since the location of parking is unlikely to affect the choice of destination in
the short run.

The aggregate nature of gravity models requires a relatively simple


representation of the transport and parking network.
Parking Search Models

This group of models examine the role of searching for a parking space to
understand parking behaviour.

These models focus upon drivers perceptions of the parking system and the
process of gathering information about the parking system in order to
make a parking decision.

These models are more accurate as they allow for several factors to impact
upon choice.

The models simulate individual drivers or groups of drivers and trace their
movements though the car park.

This modelling approach allows for the used of stochastic elements into the
modelling process.
Parking Search Models (2)

Thomson and Richardson (1998) defined this model.


Parking Search Models (3)

The model is based upon the following premise

- Parking is considered a search exercise, where drivers make a number of


linked decisions based upon experience

- Individuals examine car parks sequentially as they enter the urban area

- After examining the car park – they can select to park their or move on to
another car park

- The inspection of the car park is undertaken to identify their attributes and
to determine the availability of spaces

- The evaluation process of the car park is based upon the level of
satisfaction associated with the current car park (utility) and the
expectations with other known car parks.
Parking Search Models (4)

- It is possible that the car park selected will have no unused capacity –
therefore the individual will have to wait for a space to become available.

- The model combines various costs associated with selecting a car park to
estimate a generalised cost or disutility providing a numerical measure of
a car park's attractiveness that is used to evaluate the current parking
alternative.

- Access costs are those costs incurred while travelling to a car park and
include the in-vehicle travel time from the vehicle's current location to the
car park as well as the time spent searching within the car park for a
space.

- Native (or usage) costs associated with a car park, include the monetary
cost of the direct fee and expected one as well as the egress time (i.e.
walking travel time from the car park to the final destination).
Parking Search Models (5)

- It is possible that the car park selected will have no unused capacity –
therefore the individual will have to wait for a space to become available.

- The model combines various costs associated with selecting a car park to
estimate a generalised cost or disutility providing a numerical measure of
a car park's attractiveness that is used to evaluate the current parking
alternative.

- Access costs are those costs incurred while travelling to a car park and
include the in-vehicle travel time from the vehicle's current location to the
car park as well as the time spent searching within the car park for a
space.

- Native (or usage) costs associated with a car park, include the monetary
cost of the direct fee and expected one as well as the egress time (i.e.
walking travel time from the car park to the final destination).
Parking Search Models (6)

- Individuals may also incur a waiting time cost before entering a car park
which occurs when they have to queue at a car park before being able to
enter

Estimating the disutility of parking

As with all disutility measurement, parking also has a generalised cost


function.

The costs are identified in three levels

1. Native
- Direct fee
- Expected fine
- Egress (walk) time
Parking Search Models (7)

2. Waiting time
- Wait time

3. Access
- In car search time
- In-vehicle travel time

The following relationship is used to model individuals perceptions of a car-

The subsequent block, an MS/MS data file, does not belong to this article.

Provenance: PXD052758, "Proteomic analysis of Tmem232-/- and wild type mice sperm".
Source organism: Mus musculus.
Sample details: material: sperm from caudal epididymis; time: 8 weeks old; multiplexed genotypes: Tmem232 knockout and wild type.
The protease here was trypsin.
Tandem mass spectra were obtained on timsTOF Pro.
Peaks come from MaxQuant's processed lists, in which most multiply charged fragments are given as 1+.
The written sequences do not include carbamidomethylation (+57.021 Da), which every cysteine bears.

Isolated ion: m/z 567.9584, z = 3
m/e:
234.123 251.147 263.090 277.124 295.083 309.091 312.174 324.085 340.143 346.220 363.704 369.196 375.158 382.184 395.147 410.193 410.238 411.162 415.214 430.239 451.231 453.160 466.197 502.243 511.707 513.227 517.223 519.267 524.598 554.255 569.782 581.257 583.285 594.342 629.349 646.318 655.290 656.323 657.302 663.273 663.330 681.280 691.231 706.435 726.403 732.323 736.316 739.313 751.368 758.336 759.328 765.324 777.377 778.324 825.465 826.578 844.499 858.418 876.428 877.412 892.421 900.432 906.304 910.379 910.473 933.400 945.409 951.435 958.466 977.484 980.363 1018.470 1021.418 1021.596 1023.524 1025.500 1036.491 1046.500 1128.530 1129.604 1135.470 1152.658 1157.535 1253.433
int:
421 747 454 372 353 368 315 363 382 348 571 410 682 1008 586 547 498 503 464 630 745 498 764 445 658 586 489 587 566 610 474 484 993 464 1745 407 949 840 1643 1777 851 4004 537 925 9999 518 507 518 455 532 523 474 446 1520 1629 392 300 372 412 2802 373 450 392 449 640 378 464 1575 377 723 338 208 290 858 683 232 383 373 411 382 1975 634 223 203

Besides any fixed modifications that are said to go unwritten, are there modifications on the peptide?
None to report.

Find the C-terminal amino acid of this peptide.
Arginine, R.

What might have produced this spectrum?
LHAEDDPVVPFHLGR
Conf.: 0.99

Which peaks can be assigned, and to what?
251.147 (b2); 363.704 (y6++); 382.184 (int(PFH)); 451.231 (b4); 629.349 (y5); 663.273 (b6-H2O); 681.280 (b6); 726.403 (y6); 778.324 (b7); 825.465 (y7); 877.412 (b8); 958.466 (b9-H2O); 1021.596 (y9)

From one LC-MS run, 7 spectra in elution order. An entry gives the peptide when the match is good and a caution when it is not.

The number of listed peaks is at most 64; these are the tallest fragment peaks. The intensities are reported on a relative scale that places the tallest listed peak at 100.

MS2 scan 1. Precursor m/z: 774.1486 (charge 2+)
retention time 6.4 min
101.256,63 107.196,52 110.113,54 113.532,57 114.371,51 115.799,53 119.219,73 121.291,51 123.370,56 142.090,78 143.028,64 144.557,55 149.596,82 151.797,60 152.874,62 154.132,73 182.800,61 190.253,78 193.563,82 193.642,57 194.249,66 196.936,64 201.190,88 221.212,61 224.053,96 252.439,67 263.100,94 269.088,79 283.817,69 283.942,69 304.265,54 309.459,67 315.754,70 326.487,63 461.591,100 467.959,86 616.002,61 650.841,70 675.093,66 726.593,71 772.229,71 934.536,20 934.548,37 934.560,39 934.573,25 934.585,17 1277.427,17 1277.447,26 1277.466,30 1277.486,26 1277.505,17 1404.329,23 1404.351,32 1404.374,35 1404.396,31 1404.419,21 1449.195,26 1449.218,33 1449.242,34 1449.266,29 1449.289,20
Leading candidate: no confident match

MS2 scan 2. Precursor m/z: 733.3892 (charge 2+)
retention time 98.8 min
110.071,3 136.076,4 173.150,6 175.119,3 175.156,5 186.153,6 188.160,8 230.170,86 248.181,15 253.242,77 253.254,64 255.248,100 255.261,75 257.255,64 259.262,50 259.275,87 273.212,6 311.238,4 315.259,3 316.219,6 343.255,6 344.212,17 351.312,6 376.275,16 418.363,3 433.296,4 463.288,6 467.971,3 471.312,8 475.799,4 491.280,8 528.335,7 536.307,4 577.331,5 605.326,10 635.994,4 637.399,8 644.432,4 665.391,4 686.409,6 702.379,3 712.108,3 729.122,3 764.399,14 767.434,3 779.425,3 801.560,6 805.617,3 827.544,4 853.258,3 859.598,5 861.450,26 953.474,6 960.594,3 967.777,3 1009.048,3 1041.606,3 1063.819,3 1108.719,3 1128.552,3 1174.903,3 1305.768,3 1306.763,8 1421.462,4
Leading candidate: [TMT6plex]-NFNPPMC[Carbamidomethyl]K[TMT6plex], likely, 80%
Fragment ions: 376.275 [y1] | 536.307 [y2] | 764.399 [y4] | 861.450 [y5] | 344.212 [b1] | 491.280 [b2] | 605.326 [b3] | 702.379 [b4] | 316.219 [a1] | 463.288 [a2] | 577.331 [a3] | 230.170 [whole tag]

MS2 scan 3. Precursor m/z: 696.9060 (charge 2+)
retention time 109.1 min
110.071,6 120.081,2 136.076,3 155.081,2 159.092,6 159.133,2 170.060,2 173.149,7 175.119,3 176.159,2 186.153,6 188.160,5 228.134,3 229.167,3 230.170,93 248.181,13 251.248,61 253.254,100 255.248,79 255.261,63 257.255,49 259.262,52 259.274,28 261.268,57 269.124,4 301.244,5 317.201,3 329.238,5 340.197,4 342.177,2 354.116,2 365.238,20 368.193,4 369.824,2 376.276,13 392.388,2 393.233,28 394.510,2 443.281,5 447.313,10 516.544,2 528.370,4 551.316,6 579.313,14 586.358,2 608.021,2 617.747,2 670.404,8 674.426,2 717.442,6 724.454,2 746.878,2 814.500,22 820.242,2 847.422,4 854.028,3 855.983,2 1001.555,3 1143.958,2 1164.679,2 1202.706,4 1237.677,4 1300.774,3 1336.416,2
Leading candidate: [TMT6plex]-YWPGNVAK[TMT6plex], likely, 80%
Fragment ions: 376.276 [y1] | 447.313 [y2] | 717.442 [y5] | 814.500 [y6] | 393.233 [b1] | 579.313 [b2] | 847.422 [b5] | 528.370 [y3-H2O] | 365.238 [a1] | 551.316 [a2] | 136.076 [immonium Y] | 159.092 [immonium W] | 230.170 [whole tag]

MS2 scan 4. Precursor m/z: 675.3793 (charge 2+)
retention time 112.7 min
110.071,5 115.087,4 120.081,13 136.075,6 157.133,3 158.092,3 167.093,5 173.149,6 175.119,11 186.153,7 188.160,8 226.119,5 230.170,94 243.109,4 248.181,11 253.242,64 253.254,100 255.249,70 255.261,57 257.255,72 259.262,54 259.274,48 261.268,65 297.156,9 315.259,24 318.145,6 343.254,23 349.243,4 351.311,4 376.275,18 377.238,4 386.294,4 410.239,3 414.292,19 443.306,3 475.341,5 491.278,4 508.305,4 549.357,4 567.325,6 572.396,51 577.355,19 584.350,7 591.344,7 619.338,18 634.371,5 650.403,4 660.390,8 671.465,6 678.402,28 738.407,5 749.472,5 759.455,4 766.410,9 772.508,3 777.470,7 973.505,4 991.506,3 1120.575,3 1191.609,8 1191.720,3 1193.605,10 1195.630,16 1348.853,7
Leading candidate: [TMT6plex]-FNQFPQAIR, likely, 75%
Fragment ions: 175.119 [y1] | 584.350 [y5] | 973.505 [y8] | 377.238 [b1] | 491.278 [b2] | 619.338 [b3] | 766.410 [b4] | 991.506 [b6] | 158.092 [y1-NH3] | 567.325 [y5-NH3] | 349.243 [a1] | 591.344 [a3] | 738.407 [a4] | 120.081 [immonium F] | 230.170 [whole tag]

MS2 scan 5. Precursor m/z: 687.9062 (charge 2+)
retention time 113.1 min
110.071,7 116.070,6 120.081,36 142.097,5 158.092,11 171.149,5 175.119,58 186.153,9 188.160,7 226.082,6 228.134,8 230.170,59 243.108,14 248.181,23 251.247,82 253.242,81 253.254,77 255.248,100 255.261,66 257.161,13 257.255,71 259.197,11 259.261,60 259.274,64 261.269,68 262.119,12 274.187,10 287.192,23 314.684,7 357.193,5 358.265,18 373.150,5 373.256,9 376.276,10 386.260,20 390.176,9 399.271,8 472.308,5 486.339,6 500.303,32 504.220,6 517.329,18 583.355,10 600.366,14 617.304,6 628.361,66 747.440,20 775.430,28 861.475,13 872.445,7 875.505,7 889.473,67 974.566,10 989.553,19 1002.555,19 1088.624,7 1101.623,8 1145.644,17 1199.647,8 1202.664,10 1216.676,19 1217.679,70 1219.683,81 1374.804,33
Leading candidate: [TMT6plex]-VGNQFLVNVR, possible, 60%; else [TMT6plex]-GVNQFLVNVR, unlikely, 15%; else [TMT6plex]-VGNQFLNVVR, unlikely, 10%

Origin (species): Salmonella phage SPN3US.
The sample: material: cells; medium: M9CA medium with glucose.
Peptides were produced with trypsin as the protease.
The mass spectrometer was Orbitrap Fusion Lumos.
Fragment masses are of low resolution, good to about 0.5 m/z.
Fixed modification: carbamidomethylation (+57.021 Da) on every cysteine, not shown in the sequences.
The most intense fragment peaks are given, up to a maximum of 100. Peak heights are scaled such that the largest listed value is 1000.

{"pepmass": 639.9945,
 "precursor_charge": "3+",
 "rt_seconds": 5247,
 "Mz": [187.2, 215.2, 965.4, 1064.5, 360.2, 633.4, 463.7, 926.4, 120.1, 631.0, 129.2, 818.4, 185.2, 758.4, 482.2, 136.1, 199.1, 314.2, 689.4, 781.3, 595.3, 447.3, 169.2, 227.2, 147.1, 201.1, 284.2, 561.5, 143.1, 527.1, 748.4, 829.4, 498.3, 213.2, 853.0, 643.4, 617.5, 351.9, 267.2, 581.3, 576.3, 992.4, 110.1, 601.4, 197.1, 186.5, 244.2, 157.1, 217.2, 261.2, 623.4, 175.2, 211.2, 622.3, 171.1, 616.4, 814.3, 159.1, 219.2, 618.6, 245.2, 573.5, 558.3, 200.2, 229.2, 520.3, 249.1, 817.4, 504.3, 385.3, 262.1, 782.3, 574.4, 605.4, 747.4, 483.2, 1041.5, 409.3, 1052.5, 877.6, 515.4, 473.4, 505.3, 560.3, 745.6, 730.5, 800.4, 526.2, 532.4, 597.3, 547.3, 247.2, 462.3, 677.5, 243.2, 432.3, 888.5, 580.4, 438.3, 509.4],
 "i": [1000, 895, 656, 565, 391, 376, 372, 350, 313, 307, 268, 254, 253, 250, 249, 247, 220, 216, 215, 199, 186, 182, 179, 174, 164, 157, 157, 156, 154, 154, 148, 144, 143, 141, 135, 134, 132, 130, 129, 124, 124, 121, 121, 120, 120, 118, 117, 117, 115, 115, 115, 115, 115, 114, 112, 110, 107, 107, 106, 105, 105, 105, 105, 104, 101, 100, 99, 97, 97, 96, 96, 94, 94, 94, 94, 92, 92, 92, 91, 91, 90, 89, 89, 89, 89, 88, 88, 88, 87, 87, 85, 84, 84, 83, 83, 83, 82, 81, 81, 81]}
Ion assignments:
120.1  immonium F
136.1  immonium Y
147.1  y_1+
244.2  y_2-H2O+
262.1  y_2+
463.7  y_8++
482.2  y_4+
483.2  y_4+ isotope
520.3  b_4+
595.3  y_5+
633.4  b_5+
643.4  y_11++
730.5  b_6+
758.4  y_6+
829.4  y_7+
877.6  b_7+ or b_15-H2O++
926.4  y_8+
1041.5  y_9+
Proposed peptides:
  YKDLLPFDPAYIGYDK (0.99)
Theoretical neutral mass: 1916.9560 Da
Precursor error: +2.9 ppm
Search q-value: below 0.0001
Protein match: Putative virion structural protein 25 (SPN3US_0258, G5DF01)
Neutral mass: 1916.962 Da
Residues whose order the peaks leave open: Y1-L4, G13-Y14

park.
Parking Search Models (8)
Parking Search Models (9)

Stopping rule formulation

This model assumes that an individual will decide whether to stop or not
based upon an evaluation of the current car park.

To estimate whether or not an individual will choose one car park over
another the following model is used.
Parking Search Models (10)

if g’>0 (where g’ = expected utility gain), the individual will choose the car park
that satisfies this equation.
Parking Search Models (11)
Parking Search Models (12)
Parking Choice Models

Choice models take many forms, but generally aim to measure individual’s
reaction to changes in the supply, price, and operation of parking facilities.

These reactions may include change in parking location, trip start time, mode
used, destination, or the abandonment of the trip.

The extents to which each of these responses occurs depend, in part, on the
trip purpose and the number of trips is related to the size of the land use.

These models have tended to take the form of a multinomial logit model.

The logit model assumes that decision-makers derive a utility or benefit from
a particular activity.

Hence the utility of partaking in an activity is a function of the benefits gained


from the activity minus the dis-benefits of getting to the activity from the
previous activity.

The trip is therefore a dis-benefit or disutility.


Parking Choice Models (2)

The utility is a function, usually additive, of the utility gained from each
characteristic of the activity.

The logit model assumes that the decision-makers and modellers cannot fully
describe all the parameters describing each alternative.

Most of the models used to study parking-mode and parking-location choice


do not view the total process of making a trip and gaining a benefit from
an activity.

Rather they concentrate on the choice of mode or location of parking.

The decision to make a trip or choose a particular location to park is therefore


seen as a process of minimising the disutility of the trip rather than the
benefit of the total process.
Parking Interaction Models

The allocation, search, and choice models have their role in parking policy
analysis.

An area in that almost all the above models are particularly weak is their
representation of the behavioural response of travellers to parking
policies.

Since the allocation of vehicles to parking spaces is generally performed


either just before or simultaneously with the assignment of vehicles to the
road system, the admissible behavioural response to policy is basically
restricted to a change in the type or location of the chosen parking facility.

Other valid behavioural responses such as changes in the choice of mode or


time of travel cannot be represented in these models.
Parking Interaction Models (2)

They used a series of traffic models and pollution prediction techniques to


investigate the impacts.

These models found that fringe parking, park-and-ride strategies, and parking
management would only move the problem.

Strategies based on alternate fuels, enhanced maintenance and inspection,


and traffic-flow improvements decrease the contribution by each parker
rather than the number of parkers.

While the city has not instituted a fringe parking system, staff and consultants
are concerned that a fringe system may not serve one important city
objective — improved air quality.